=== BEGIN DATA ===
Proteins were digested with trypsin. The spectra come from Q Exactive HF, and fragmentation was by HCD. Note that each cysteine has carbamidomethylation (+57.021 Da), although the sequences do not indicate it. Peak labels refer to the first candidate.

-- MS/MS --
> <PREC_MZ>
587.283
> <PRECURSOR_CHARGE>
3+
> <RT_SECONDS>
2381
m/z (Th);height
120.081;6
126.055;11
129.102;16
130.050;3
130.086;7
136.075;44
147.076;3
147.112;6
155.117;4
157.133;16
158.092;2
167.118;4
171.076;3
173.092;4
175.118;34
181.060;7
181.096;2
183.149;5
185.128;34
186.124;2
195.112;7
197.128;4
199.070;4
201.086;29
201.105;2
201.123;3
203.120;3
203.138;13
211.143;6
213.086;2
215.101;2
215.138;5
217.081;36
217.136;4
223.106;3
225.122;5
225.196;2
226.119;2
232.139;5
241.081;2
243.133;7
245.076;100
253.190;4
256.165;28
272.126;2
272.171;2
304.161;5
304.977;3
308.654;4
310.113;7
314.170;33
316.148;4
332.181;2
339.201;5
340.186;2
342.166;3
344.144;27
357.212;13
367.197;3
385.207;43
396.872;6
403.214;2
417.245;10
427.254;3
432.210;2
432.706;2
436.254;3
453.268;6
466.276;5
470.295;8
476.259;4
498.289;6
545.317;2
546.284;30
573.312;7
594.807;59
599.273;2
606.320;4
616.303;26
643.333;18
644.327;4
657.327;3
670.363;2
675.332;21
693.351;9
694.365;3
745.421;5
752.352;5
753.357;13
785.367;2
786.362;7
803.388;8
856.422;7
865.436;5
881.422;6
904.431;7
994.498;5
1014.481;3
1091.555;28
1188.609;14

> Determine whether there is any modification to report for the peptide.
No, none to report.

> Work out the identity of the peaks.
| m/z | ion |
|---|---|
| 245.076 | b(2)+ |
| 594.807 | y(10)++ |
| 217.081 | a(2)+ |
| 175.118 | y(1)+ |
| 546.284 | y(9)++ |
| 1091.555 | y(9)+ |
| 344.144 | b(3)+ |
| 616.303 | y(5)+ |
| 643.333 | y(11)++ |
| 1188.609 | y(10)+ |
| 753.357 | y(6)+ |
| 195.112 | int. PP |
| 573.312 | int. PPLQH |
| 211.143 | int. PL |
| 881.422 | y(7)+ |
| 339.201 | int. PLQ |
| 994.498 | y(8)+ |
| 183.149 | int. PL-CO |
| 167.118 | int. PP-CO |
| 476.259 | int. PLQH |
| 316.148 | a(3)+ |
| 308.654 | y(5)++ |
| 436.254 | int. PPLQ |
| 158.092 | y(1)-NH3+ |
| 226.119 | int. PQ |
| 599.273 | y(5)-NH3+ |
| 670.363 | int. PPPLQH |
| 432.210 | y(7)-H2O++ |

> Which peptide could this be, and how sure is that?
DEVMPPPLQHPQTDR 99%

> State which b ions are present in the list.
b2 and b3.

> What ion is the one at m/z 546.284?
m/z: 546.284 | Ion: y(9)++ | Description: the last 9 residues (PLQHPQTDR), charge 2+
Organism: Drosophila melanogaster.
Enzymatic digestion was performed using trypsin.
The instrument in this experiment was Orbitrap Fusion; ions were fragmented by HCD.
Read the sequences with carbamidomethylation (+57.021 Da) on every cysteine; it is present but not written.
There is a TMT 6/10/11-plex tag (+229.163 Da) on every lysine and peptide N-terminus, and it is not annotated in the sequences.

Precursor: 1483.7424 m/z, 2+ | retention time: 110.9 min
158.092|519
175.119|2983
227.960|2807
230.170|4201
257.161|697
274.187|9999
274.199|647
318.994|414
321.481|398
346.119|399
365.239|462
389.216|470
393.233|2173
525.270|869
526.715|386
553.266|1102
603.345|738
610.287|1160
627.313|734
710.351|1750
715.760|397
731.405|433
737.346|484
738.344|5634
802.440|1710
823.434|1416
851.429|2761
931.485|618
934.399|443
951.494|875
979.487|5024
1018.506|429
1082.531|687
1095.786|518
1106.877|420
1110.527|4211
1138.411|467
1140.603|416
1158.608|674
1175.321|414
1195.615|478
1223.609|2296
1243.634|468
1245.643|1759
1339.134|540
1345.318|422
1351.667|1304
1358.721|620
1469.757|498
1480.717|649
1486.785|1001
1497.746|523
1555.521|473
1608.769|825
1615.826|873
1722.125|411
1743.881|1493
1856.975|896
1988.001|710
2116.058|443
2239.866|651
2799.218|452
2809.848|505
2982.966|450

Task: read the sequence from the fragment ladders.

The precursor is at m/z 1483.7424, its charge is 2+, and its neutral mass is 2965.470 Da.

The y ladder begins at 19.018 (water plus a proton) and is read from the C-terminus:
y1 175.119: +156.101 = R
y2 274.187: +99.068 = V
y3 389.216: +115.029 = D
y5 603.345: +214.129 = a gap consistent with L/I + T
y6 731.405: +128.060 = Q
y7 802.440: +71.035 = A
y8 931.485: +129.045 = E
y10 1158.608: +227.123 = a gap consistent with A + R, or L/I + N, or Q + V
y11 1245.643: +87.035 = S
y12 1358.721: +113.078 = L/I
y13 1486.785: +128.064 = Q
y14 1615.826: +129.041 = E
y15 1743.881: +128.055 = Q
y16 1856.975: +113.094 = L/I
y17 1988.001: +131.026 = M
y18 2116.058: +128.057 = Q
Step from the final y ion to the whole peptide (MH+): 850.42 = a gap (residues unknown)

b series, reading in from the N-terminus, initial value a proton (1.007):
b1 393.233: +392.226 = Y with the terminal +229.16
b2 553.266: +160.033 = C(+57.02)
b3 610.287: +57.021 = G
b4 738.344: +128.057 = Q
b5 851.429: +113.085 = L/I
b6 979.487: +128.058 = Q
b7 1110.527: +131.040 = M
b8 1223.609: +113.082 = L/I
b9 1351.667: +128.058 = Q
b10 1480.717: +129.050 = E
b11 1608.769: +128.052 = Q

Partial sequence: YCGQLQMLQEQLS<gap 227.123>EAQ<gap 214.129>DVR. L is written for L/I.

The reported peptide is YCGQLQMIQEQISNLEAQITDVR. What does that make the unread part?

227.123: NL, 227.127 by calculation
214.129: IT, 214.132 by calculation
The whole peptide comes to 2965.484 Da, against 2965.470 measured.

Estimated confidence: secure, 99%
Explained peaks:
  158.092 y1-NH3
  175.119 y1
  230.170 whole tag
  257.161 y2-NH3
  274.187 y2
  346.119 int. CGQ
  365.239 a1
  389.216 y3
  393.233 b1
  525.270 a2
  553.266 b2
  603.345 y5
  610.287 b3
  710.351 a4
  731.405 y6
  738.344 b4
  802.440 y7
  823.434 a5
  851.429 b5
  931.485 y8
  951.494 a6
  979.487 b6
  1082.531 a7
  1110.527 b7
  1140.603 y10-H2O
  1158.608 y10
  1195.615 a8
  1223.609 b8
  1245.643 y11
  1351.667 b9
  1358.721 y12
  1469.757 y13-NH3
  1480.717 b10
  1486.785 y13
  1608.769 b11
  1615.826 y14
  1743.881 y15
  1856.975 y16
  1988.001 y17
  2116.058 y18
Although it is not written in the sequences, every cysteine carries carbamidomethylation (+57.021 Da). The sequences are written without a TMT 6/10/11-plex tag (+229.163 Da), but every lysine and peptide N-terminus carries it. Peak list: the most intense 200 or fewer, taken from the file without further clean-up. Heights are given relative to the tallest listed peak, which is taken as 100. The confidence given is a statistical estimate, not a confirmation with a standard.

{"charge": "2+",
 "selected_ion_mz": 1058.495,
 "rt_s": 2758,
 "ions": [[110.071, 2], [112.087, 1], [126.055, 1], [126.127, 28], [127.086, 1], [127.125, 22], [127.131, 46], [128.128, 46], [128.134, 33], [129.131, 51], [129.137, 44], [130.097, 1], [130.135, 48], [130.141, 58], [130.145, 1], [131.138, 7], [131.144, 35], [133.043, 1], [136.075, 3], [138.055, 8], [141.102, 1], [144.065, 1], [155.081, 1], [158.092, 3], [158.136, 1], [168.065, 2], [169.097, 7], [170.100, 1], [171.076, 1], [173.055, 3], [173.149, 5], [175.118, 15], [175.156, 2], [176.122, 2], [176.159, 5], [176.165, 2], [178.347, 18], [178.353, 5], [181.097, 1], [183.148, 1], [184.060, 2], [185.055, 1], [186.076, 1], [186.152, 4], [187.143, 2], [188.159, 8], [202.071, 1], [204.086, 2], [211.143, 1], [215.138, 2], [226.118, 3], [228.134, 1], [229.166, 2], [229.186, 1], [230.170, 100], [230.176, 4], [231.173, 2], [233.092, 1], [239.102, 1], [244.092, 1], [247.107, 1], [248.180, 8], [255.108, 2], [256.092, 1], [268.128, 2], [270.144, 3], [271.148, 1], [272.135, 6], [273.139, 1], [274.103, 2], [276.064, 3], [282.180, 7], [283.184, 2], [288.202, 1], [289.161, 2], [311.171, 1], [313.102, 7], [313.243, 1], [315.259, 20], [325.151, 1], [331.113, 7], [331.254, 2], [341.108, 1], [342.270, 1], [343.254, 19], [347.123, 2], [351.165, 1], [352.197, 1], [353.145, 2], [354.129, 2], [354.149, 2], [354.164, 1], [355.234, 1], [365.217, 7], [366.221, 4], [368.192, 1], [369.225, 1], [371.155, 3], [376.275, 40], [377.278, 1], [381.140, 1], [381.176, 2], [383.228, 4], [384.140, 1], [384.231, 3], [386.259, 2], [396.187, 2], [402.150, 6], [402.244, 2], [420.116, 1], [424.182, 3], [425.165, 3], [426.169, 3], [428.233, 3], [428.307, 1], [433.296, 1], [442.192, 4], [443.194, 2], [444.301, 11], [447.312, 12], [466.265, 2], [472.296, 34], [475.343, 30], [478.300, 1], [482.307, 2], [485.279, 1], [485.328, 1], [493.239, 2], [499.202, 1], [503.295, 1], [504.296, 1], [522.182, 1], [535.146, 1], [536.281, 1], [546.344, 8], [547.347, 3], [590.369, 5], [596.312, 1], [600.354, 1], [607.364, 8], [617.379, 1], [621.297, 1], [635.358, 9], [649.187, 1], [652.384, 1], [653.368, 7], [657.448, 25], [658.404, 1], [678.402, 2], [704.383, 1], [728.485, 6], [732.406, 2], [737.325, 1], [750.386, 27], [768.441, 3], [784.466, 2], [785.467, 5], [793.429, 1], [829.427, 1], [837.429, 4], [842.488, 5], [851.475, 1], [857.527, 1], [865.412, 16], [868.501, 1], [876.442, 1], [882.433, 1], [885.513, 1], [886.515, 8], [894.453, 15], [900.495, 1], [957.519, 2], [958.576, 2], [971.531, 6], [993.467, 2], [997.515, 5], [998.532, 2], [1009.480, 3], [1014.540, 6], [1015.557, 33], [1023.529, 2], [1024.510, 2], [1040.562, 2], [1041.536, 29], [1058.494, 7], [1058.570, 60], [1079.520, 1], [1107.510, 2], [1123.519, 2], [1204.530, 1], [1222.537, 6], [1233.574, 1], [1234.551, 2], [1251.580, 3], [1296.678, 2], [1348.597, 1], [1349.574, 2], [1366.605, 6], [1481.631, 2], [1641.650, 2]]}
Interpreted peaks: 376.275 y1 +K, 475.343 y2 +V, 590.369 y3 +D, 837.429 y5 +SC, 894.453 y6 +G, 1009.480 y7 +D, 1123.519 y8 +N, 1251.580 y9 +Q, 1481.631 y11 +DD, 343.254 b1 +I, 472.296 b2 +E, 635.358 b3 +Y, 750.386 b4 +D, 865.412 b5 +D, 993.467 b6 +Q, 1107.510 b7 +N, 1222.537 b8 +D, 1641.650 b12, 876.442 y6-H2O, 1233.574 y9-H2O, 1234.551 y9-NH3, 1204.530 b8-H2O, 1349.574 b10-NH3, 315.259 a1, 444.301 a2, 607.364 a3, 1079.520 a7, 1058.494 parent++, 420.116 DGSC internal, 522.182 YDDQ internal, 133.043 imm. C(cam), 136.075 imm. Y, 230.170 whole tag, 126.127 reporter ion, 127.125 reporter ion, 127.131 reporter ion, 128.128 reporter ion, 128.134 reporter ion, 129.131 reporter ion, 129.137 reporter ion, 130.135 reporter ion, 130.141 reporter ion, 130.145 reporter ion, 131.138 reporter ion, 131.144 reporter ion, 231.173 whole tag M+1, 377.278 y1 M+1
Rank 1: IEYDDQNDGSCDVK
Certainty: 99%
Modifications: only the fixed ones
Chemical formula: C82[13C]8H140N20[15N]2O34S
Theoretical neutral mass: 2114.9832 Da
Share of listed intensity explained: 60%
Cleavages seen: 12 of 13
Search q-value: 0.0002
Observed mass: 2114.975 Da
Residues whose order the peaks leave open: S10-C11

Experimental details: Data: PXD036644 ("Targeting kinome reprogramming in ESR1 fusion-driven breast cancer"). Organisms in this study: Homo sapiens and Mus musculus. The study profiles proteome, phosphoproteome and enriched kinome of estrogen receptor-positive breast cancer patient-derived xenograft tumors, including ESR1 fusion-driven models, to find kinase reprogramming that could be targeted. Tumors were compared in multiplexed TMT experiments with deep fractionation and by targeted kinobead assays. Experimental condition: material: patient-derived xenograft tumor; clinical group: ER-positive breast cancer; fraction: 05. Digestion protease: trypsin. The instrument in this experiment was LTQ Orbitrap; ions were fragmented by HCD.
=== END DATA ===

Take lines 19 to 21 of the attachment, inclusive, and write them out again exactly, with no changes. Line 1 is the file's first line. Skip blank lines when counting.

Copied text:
157.133;16
158.092;2
167.118;4